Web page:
Friday, October 17, 2014

New Spanish-language ad targets Tillis

My colleague Franco Ordonez reports that Republican U.S. Senate candidate Thom Tillis is the target of a new Spanish-language ad directed at North Carolina Latino voters.
The 30-second spot, that will be aired starting Friday, by liberal advocacy group People for the American Way says Tillis “doesn’t respect the values of our community.” It also targets his positions on education and minimum wage.

“Republicans like Thom Tillis keep blocking opportunities for us, and that kind of disrespect we will not allow!,” the ad states in Spanish.
Latino voters make up less than 2 percent of the electorate in North Carolina, but some experts say they could be the difference in the close race between Tillis, the Republican state House speaker, and Democratic U.S. Sen. Kay Hagan.
The ad makes no reference to immigration. Tillis opposes a path to citizenship for those in the country illegally, while Hagan supported a Senate bill that provided such a path. She, however, opposed efforts by President Obama to issue an executive order that would allow more undocumented immigrants to remain and work in the country legally.

Thursday, October 16, 2014

Hagan stimulus money focus of new $1 million ad campaign

Freedom Partners Action Fund plans to launch a $1 million ad campaign targeting Democratic Sen. Kay Hagan over allegations that her family benefited from the 2009 stimulus program.

The group, funded by the conservative Koch brothers, announced the ad campaign Thursday.

The ad is the first broadcast response to a story first reported last month by Politico.

Politico cited public records in reporting that JDC Manufacturing, a company co-owned by Hagan's husband, Chip, got nearly $390,000 in grants and tax credits under the stimulus law, which Kay Hagan voted for.

Hagan's campaign said at the time that Hagan was not involved with the business and consulted an ethics attorney, who advised that there was no conflict of interest.

But the Freedom Partners' ad says, "The Hagans got richer and we paid the price."

Hagan spokeswoman Sadie Weiner says the family did not profit from the transaction.

"Speaker Tillis and his allies are desperate to say or do anything that will keep the focus off of his failed record in the General Assembly," Weiner said Thursday. "So now they are resorting to false attacks on Kay's family. Kay's only involvement was to seek the opinion of an ethics attorney who found it would be appropriate for her husband's company to receive these grants just like hundreds of other North Carolina companies did."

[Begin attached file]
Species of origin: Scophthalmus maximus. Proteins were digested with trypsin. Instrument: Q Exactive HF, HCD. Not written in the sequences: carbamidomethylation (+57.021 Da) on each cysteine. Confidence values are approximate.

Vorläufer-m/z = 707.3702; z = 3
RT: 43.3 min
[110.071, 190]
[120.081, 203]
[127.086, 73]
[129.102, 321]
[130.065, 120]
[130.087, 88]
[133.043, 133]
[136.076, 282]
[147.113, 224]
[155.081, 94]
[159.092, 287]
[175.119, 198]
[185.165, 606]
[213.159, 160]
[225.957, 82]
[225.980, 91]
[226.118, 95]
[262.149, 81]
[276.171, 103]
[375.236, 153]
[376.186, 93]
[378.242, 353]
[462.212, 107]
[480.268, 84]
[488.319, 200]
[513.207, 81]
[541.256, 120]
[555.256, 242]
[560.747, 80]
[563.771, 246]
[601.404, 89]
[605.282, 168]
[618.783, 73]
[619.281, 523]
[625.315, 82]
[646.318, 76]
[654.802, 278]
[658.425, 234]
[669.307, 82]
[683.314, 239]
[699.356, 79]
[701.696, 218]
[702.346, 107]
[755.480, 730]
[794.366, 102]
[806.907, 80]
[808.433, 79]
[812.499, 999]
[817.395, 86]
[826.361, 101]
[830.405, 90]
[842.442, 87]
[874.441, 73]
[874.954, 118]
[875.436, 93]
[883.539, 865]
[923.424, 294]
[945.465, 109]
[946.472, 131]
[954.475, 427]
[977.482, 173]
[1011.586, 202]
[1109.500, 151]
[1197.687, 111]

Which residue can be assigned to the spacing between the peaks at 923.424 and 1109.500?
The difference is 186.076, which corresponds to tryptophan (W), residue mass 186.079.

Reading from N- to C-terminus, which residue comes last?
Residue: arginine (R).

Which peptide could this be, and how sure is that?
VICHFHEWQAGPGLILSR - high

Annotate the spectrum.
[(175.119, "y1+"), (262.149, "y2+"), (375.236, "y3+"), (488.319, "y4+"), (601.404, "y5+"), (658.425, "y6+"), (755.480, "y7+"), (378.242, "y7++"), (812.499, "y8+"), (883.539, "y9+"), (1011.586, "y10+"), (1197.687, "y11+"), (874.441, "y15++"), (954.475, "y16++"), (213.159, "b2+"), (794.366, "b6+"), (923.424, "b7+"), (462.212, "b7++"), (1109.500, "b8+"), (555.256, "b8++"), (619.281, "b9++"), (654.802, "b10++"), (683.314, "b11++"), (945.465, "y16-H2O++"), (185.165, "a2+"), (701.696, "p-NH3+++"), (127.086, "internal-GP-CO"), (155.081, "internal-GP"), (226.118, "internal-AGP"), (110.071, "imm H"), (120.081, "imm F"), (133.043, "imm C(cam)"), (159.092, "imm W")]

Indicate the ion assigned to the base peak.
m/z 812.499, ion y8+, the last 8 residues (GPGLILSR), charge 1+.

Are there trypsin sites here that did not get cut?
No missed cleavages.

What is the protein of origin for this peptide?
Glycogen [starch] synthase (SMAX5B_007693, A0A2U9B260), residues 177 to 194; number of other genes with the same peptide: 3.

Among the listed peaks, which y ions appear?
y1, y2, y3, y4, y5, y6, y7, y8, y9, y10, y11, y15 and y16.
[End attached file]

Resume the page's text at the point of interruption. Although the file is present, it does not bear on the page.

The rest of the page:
Caitlin Legacki, a spokeswoman for JDC, said the federal money was monitored by inspectors and auditors. "Kay Hagan had no role during any of this process,: she said. "Under no circumstances did JDC profit from these grants and any assertion otherwise is false."

A 12th District first? A Republican outraises the Democrat

Republican Vince Coakley did something no Republican has done before in the 12th Congressional District: Raise more money in a quarter than his Democratic opponent.

Coakley raised $172,000 in the third quarter to Democrat Alma Adams' $158,000, according to new reports filed with the Federal Election Commission. He also had more cash on hand at the end of September, $105,000 to Adams' $64,000.

Not that money is a big advantage in the district, which is overwhelmingly Democratic.

Adams, a state legislator from Greensboro, has raised more for the entire election: $666,000 to Coakley's $291,000. But she had a competitive primary.

Both are running for the seat held for two decades by Charlotte Democrat Mel Watt, who left to head the National Housing Finance Agency. Each of their names will actually appear on the ballot twice. Once to fill Watt's unexpired term and once for a full term.

Adams and Coakley, a Charlotte broadcaster, are about as far apart on issues as candidates can be. Both tapped national fundraising bases.

Wednesday, October 15, 2014

Guess who's not coming to the next Senate debate?

Four U.S. Senate candidates are expected to debate Friday night at UNC Charlotte. And none of them are named Kay Hagan or Thom Tillis.

Libertarian candidate Sean Haugh and three write-in candidates will appear at what's billed as an "all inclusive" debate sponsored by a group called Free the Vote North Carolina.

Hagan and Tillis were invited. Organizers never heard from Hagan; Tillis claimed a scheduling conflict.

It will be the second debate appearance for Haugh, who stood alongside the majority party candidates in Wilmington last week. It will be the first for write-in candidates Barry Gurney, John Rhodes and David Waddell.

Organizers say the debate is to show voters all their choices. That's what elections should be about, says Brian Irving, a spokesman for the Libertarian Party. "We have a democracy," he says, "All the choices available to (voters) should be allowed to speak.”

The event is trying to make a statement about a system that not only keeps some candidates out of debates but often off the ballot.

Some debate organizers, including media organizations, require a candidate to hit a certain polling number to participate. And North Carolina's ballot is notoriously hard to get on.

To get on the ballot, for example, a new political party or unaffiliated candidate has to submit petitions signed by 2 percent of the total number of votes cast in the last gubernatorial election. Now that's 89,366.